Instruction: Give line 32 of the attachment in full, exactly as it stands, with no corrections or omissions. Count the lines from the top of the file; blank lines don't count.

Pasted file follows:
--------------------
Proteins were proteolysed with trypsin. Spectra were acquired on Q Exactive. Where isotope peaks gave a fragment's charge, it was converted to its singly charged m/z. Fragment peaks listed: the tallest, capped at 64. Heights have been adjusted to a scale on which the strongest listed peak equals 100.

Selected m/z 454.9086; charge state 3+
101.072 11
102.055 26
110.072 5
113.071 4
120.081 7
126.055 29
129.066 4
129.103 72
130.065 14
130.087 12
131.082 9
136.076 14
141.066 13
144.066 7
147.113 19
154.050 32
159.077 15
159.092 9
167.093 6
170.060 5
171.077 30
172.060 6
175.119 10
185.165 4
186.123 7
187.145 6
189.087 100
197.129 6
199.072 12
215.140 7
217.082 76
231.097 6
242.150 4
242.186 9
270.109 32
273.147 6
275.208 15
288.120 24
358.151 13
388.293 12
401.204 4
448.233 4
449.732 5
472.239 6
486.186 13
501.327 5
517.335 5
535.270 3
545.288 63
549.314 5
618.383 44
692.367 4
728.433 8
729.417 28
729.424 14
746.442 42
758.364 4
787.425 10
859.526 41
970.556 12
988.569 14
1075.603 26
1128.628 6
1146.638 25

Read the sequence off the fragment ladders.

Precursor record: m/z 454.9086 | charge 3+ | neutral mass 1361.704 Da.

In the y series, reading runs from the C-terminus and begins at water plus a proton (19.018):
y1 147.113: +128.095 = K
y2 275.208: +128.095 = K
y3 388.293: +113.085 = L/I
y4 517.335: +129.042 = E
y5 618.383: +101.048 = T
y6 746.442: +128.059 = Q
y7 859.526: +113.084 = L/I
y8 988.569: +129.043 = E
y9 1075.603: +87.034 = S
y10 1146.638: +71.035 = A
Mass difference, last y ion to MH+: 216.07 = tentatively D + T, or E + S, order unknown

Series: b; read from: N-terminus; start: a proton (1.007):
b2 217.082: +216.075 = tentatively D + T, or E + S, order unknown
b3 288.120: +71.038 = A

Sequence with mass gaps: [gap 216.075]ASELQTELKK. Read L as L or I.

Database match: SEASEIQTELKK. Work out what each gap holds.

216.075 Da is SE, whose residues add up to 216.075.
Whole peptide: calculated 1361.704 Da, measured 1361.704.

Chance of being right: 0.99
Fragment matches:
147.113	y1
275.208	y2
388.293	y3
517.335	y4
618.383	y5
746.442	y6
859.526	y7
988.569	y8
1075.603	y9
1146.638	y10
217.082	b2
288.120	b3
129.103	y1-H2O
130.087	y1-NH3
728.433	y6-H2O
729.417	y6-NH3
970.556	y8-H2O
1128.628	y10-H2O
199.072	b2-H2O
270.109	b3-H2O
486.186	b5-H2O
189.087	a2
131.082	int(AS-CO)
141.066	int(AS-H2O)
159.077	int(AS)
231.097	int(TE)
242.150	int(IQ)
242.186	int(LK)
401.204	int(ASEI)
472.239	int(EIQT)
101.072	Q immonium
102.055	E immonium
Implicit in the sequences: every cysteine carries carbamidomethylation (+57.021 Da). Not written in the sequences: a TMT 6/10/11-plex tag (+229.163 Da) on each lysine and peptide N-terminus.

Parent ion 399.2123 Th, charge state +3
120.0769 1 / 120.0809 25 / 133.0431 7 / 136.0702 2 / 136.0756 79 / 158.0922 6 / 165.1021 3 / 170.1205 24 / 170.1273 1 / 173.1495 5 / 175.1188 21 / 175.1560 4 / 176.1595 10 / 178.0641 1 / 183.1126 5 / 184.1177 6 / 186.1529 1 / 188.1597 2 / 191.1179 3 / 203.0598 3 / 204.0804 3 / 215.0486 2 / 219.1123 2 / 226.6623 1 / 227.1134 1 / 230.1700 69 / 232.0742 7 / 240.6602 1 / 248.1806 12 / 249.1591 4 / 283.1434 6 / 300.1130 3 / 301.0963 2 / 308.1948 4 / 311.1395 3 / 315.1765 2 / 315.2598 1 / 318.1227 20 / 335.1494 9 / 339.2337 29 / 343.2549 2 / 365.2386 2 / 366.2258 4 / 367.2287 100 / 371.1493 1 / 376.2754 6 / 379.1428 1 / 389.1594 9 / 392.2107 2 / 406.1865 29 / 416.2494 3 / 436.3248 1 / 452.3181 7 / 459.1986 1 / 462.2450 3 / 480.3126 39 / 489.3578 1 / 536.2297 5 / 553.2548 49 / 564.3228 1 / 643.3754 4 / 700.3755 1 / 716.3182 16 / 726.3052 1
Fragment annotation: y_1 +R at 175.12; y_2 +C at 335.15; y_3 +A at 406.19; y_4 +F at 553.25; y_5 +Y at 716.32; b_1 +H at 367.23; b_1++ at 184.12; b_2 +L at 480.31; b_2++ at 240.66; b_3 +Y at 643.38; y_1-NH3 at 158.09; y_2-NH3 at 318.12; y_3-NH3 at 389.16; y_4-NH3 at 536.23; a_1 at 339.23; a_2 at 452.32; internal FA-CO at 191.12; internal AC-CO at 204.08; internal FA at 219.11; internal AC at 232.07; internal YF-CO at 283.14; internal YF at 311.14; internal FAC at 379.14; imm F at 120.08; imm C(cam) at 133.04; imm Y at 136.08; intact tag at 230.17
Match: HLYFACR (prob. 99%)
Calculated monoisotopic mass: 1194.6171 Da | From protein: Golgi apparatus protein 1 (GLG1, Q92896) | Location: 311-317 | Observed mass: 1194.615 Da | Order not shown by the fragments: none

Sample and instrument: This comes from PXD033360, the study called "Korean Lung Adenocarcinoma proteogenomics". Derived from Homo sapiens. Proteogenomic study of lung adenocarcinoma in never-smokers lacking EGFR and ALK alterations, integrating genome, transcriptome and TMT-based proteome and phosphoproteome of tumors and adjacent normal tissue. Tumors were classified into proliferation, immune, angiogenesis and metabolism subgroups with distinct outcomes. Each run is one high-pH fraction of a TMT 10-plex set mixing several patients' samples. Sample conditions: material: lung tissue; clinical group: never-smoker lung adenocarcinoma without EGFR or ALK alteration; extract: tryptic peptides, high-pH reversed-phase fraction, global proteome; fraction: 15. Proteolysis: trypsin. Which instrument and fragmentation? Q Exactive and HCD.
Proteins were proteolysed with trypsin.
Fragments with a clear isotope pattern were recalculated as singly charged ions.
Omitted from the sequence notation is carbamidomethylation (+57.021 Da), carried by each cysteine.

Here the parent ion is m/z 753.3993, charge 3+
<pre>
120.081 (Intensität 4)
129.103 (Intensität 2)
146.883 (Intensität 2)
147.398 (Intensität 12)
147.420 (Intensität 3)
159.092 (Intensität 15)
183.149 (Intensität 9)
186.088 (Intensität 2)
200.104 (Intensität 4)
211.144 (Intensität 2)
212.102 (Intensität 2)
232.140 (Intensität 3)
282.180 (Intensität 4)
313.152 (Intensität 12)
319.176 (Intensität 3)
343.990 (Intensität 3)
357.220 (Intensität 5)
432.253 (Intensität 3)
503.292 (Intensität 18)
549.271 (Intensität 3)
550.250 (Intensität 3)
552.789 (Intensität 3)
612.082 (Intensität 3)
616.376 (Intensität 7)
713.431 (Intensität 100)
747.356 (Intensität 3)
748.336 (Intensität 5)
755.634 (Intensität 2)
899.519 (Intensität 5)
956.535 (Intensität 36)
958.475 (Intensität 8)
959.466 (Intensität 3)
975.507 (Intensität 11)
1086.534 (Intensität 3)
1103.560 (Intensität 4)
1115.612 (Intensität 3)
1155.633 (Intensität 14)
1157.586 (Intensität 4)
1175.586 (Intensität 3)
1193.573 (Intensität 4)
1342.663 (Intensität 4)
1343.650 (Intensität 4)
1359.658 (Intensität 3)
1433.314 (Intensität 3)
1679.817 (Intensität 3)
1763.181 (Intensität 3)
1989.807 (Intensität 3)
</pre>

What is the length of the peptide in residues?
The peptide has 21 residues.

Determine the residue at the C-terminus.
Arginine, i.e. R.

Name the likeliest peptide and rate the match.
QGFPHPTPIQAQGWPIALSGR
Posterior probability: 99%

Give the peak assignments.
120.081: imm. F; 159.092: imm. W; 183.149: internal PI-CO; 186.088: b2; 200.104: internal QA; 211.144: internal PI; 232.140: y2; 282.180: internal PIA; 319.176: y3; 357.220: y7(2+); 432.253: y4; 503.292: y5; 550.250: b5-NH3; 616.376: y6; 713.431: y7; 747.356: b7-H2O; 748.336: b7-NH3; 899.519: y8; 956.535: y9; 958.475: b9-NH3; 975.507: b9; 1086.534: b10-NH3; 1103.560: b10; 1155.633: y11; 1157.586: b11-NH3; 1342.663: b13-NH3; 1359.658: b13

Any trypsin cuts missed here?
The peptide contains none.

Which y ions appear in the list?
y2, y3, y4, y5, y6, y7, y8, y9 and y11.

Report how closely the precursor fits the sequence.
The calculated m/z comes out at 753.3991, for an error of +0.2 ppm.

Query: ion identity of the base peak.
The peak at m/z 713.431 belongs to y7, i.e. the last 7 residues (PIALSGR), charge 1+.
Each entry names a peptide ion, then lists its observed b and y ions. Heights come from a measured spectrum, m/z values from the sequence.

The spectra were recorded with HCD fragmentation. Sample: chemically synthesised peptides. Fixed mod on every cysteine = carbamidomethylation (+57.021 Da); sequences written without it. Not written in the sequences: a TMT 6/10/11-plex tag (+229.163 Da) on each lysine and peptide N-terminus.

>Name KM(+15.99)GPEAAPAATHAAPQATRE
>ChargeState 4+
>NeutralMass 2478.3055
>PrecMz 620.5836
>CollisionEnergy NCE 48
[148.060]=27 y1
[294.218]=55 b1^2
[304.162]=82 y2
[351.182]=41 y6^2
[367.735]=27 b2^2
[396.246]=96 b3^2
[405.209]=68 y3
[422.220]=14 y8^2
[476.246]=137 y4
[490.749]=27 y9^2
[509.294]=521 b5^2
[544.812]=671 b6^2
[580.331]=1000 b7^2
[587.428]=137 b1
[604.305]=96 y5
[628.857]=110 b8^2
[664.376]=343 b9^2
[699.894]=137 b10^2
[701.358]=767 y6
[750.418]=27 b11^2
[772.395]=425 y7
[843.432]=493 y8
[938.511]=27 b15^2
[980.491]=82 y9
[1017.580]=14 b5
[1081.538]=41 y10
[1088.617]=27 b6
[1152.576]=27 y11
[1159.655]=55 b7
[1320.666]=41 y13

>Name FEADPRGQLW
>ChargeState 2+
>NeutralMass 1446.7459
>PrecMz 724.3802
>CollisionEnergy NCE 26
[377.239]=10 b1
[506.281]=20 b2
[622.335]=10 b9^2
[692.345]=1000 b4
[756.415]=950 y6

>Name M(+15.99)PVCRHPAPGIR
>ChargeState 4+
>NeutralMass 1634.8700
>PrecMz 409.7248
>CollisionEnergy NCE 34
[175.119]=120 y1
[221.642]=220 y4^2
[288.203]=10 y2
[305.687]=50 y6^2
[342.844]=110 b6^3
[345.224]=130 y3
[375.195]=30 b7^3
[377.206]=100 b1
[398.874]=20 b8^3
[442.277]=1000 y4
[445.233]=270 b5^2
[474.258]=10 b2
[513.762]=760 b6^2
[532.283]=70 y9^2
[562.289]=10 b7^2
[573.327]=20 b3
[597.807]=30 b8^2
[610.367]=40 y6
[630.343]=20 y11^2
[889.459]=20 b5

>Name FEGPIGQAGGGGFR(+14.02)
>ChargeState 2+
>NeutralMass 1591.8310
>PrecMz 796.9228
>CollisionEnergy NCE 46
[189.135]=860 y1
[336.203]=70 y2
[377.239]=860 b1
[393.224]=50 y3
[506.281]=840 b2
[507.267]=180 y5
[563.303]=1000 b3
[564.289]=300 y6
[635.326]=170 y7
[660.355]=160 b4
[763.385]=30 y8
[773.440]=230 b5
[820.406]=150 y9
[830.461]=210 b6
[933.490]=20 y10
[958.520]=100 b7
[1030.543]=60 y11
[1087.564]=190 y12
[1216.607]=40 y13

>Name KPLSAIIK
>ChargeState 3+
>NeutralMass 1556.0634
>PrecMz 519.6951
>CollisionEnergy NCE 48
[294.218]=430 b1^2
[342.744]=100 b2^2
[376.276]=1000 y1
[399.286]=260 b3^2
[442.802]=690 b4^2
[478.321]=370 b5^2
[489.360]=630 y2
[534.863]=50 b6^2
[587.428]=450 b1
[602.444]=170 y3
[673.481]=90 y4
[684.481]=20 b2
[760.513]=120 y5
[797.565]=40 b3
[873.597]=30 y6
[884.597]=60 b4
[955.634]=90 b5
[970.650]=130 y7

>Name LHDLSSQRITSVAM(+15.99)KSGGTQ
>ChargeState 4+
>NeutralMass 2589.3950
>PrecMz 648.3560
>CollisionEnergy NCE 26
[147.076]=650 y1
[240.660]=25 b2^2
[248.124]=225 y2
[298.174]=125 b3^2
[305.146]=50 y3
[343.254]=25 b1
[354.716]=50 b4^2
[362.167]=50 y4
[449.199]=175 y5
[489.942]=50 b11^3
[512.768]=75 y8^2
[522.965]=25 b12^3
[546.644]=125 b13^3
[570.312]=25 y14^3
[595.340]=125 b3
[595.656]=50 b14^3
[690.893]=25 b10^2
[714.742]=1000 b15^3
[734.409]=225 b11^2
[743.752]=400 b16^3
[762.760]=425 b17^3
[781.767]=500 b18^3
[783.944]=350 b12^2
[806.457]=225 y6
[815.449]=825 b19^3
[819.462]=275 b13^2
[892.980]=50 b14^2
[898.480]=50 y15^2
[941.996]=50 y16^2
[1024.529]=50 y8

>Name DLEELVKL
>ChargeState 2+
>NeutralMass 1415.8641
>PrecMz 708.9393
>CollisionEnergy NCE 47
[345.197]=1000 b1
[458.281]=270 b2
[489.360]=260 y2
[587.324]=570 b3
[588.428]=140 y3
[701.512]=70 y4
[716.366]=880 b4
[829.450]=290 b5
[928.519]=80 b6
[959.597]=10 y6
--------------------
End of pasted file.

215.140 7